Getting specific - pinning down a sub-genre

Hi all,


I write fantasy but I'm trying to figure out what sub-genre of fantasy (because knowing that will help me figure out where to find readers once I start posting in January).


So I am going to list some fiction (not just novels but other formats) that I feel fall into the same genre and you can give me your opinion on what its name is. Once I have that I might be able to work out where the potential readers might live.


Kid/YA Novels: Narnia (CS Lewis), Elidor (Alan Garner)

Novels: Thomas Covenant, Mordant's Need (both Stephen Donaldson), The Fionavar Tapestry (Guy Gavriel Kay)

Manga/anime: digimon, magic knight rayearth

Western Animation: Dungeons and Dragons (the cartoon from the 80s)


I am sure there are others but these are the ones I know.


Thoughts?

Is there a specific genre for "dragged to another world"


Becky


Well, I hope you are just using those as an example of "dragged into another world", and aren't trying to do something in which a man with leprosy gets pulled into a world where mirrors are portals to other places, and kids rape girls they don't think exist and then play card games with each other. ;-)


But the term I've seen used for "dragged into another world" in the past is "transition fantasy".


Chris.


Transition fantasy? Never heard of the term! Interesting.


@Chris definitely not. Though that sounds like a Digimon Fanfic I read once I think. *laughter*


I shall have to Google "Transition Fantasy" thanks.


Becky


Something like this?


More often than not, it seems like those "trapped in a magical world" fantasies end up being epic fantasy with a protagonist that's theoretically easier to identify with.


Heh, TV Tropes! I love that site (though it can eat whole tons of free time if you let it). But yeah that's the trope I mean.

I just think "Trapped in another world" is a bit of a long winded name for a genre and was hoping there was something snappier. Sadly "Transition Fantasy" does not seem to be a well known genre.


Becky


Well, and also, transition fantasy sounds like a pre-op MtF daydreaming about his/her soon-to-be new life.


@amber: That's pretty much what I got when I googled the term. Oh and one page explaining it in terms of not being Contemporary Fantasy or Immersion Fantasy (LoTR being Immersion Fantasy).


@Jim: Digimon as Epic Fantasy - I think there's an essay in there somewhere (and now that I think about it it's probably true - it is pretty much an epic fantasy (well seasons 3 and 5 are mostly urban fantasy but yeah).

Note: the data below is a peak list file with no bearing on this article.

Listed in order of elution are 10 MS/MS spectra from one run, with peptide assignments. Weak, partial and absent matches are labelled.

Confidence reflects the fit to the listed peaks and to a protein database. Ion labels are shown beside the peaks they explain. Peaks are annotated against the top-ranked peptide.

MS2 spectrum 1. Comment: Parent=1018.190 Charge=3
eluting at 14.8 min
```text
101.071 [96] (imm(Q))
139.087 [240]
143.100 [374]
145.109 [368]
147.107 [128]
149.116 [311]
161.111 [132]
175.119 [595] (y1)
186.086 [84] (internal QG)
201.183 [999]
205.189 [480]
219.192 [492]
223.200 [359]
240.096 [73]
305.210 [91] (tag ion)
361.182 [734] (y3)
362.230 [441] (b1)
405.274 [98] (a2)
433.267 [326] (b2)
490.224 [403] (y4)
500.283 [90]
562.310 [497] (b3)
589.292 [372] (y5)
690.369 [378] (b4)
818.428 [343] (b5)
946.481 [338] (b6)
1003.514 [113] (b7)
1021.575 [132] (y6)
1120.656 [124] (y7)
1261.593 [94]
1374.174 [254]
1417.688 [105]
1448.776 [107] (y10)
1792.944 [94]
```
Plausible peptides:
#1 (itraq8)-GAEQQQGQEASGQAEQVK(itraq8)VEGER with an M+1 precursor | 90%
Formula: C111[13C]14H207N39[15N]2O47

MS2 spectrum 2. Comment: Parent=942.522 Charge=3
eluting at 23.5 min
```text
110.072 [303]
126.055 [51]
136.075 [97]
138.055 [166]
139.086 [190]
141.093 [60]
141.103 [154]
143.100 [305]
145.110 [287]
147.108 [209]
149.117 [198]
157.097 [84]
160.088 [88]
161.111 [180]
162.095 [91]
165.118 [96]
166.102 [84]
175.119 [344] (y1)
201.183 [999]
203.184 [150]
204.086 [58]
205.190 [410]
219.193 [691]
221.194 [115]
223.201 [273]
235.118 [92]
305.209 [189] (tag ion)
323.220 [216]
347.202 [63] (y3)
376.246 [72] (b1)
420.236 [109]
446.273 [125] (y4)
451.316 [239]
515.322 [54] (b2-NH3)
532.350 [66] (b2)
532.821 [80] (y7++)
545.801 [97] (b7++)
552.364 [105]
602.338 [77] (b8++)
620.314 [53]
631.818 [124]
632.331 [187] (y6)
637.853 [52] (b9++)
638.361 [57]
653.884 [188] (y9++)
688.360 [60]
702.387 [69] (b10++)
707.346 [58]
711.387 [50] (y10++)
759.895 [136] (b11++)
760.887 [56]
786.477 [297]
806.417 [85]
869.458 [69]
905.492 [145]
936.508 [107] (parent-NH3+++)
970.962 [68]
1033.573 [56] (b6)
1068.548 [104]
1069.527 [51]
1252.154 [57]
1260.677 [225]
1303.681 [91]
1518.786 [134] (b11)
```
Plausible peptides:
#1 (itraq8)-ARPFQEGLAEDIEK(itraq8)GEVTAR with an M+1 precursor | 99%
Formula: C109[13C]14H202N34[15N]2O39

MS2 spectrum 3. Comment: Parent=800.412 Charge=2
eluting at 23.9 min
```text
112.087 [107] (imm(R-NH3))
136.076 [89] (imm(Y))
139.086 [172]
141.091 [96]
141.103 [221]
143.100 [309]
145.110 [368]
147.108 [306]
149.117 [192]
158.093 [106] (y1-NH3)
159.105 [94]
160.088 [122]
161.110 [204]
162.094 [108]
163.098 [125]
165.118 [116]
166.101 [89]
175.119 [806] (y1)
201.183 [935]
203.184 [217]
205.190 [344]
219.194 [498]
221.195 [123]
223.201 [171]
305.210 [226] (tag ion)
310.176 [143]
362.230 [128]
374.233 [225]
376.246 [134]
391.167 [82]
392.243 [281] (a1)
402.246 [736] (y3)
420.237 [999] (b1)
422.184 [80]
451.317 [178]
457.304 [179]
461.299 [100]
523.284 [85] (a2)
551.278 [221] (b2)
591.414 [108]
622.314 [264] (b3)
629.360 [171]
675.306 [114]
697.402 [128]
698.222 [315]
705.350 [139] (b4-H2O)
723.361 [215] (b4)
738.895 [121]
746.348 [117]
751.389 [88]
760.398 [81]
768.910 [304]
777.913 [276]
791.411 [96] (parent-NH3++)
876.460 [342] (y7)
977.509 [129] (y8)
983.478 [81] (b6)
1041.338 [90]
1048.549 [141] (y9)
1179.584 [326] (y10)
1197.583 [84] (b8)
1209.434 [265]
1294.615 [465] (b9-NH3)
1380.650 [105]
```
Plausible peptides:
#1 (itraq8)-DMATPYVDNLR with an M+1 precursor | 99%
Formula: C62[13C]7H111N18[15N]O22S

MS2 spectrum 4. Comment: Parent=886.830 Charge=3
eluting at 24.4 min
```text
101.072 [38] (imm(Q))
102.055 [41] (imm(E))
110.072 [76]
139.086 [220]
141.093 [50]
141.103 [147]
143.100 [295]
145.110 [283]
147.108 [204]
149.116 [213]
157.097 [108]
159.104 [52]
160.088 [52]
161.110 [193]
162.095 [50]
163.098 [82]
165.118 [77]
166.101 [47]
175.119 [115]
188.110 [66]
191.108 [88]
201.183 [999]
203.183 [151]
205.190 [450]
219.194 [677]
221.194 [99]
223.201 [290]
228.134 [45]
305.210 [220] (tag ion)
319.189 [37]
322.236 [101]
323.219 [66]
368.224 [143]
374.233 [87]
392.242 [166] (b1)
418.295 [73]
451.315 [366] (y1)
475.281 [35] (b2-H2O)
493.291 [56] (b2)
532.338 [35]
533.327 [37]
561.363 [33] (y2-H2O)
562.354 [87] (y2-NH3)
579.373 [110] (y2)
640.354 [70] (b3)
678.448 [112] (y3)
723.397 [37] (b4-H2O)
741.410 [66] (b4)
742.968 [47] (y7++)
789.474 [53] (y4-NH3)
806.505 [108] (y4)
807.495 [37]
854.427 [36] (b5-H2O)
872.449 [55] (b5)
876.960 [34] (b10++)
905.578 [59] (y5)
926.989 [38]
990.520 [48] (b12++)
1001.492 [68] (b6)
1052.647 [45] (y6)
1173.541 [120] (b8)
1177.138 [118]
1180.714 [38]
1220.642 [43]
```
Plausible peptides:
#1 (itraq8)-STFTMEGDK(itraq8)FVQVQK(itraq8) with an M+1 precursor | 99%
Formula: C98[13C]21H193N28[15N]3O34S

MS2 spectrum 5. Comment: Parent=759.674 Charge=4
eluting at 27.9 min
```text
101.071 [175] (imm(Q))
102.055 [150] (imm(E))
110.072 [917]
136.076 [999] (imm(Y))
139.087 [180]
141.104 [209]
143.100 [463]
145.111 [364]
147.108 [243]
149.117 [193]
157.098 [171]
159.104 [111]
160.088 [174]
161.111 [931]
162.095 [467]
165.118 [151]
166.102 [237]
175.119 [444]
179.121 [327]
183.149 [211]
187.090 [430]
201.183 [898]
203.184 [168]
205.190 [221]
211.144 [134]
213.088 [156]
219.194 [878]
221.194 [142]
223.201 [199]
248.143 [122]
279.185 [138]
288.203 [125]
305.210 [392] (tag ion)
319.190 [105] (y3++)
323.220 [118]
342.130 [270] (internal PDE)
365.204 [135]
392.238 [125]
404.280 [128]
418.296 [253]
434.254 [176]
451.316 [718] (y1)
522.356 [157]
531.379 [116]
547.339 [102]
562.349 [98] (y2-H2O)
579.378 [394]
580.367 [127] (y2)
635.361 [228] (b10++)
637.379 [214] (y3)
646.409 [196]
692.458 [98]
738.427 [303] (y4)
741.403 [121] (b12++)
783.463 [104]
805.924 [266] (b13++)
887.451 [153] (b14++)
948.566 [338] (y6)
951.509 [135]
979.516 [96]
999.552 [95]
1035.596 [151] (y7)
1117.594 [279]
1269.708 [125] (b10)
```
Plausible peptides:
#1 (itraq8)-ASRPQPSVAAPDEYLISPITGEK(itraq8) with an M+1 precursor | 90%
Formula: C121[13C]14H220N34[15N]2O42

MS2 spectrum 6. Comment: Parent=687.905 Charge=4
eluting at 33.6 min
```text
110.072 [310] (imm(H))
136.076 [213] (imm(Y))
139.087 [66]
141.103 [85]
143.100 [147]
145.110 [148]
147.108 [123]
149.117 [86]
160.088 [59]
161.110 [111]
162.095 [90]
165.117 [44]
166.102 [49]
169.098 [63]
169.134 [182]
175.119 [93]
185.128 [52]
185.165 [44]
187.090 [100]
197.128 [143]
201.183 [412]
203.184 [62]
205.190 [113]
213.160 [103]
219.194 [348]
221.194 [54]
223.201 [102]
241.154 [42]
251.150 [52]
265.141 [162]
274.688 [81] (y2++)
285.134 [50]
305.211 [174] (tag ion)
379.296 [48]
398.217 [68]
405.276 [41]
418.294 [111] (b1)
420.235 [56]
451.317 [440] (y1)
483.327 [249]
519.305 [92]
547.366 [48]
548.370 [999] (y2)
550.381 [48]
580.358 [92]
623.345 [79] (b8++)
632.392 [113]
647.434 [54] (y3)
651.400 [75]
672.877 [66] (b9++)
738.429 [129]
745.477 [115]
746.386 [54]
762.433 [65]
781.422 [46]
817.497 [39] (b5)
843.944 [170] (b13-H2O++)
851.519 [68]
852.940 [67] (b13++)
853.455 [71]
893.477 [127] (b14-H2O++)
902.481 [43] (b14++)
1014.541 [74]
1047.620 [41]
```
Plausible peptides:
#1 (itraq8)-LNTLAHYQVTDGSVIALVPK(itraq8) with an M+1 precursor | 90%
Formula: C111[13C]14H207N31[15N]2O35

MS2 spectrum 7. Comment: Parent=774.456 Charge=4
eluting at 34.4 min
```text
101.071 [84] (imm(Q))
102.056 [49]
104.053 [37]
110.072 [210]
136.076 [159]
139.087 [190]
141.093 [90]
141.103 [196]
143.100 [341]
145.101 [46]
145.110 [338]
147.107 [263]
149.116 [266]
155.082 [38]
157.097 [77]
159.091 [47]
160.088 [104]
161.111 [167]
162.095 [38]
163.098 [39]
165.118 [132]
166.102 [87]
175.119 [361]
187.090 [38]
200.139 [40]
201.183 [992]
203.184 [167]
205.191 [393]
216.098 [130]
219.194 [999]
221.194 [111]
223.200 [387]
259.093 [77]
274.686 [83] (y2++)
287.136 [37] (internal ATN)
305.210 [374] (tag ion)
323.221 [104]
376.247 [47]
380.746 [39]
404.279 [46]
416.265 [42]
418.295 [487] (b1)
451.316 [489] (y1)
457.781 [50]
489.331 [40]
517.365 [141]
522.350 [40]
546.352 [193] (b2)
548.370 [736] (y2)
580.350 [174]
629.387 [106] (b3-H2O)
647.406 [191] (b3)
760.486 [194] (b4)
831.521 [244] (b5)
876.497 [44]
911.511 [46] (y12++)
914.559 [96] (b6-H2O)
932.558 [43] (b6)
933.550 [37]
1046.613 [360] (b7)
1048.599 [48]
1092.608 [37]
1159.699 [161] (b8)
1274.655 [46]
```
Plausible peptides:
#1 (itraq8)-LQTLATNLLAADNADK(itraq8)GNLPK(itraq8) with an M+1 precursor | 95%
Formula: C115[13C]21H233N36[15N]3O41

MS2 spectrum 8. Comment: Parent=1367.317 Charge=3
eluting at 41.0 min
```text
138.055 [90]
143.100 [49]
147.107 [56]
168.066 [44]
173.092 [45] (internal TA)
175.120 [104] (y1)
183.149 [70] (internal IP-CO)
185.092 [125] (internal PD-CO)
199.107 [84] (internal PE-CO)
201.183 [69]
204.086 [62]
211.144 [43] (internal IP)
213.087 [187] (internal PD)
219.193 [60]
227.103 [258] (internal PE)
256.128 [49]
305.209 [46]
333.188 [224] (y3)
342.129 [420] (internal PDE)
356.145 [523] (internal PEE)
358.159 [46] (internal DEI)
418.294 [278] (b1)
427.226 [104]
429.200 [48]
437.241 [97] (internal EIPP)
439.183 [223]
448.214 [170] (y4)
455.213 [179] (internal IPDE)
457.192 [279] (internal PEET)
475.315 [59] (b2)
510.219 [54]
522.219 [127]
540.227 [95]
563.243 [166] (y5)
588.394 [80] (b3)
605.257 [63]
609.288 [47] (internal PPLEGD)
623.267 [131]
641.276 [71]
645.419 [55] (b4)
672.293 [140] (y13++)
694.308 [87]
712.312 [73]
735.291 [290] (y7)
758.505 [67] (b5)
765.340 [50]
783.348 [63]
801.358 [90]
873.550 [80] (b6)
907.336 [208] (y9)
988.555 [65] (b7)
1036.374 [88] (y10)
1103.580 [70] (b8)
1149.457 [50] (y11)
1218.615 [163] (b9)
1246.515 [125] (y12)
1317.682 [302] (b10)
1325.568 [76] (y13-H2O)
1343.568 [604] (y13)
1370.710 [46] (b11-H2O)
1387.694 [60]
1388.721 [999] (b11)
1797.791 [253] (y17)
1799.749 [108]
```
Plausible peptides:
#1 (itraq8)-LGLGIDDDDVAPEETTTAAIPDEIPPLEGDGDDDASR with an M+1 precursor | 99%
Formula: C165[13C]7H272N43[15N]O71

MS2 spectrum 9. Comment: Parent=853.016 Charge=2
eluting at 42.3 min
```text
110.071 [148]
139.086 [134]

Becky


Maybe you shouldn't worry too much about sub-genre? Or at least not get too specific. I mean it's not like there are people out there who ONLY read "trapped in fantasy world" stories (or at least I hope there aren't...).


And sometimes these sub-genres (and sub-sub-genres!) can be better defined by something wider. I'm thinking now of all the [x]punk I've heard about other than steam and cyber. It gets silly when there are much broader terms that can be used (which will appeal to a much wider audience!). Sometimes blue is just blue, not "faded colbat sky" :D


@Dary There probably are people out there who are really specific in their tastes, but you're right. It is possible to get too caught up the minutae of genre.


But (and you knew there was a but didn't you?)


It's just that I wouldn't - for example - think of advertising an Urban Fantasy on a Traditional Fantasy Comic or Story. While a lot of Fantasy readers are like me and read both a lot aren't. You'd make a lot more hay advertising it on a urban fantasy site, not because there are no urban fantasy fans on the trad fantasy site but because the regulars at the Urban Fantasy Site are all potential targets ... um I mean readers.


To a lesser degree the same applies to the Immersion/Transition divide. While both probably come under Traditional or Epic Fantasy - there are likely fans of Immersion Fantasy who don't read Immersion Fantasy and visa versa. (I'm an example of this. I read both Urban and Transition Fantasy but like only a select few Immersion Fantasy novels (I used to read them avidly but now I find that most of them just retread old ground).


If everyone on a site already likes your sub-genre you've got a much better chance of hitting paydirt. Or at least that's my theory - I haven't had chance to test it yet.


You'd be surprised! Of course advertising a high fantasy series on a gritty sci-fi drama site (or vice versa!) isn't going to do you much good, but advertising a sub-genre of fantasy on another sub-genre should be fine.


Case to point: I advertise on all sorts of fantasy webcomics and some of my best returns are from the sites you WOULDN'T expect! Whereas some sites you'd expect to be a good source are the opposite (I've found fellow web serials, even the popular ones, to be quite poor in reader-to-cents rate - but maybe those readers think I'm a webcomic XD).


I don't think most people are sub-genre picky.


Sadly "Transition Fantasy" does not seem to be a well known genre.


Maybe the term isn't well-known, but the concept is still in use. Consider the following in addition to your list:


Kingdom of Landover series by Terry Brooks

Guardians of the Flame series by Joel Rosenberg

the Harold Shea stories by L. Sprague de Camp and Fletcher Pratt

the Spellsinger series by Alan Dean Foster

The Barbed Coil by J. V. Jones

Minerva Wakes by Holly Lisle

the Castle Perilous series by John deChancie

the World of Tiers novels by Philip Jose Farmer


And I supposed you could argue that Gaiman's Neverwhere and Farmer's Riverworld sorta fits into that transition concept.


I honestly don't think it'd be worth your time/money/effort to subdivide your audience into sub-genres. Tolkein didn't. Stephen R. Donaldson didn't. C.S. Lewis didn't. You'll annoy some fantasy snobs, but who cares?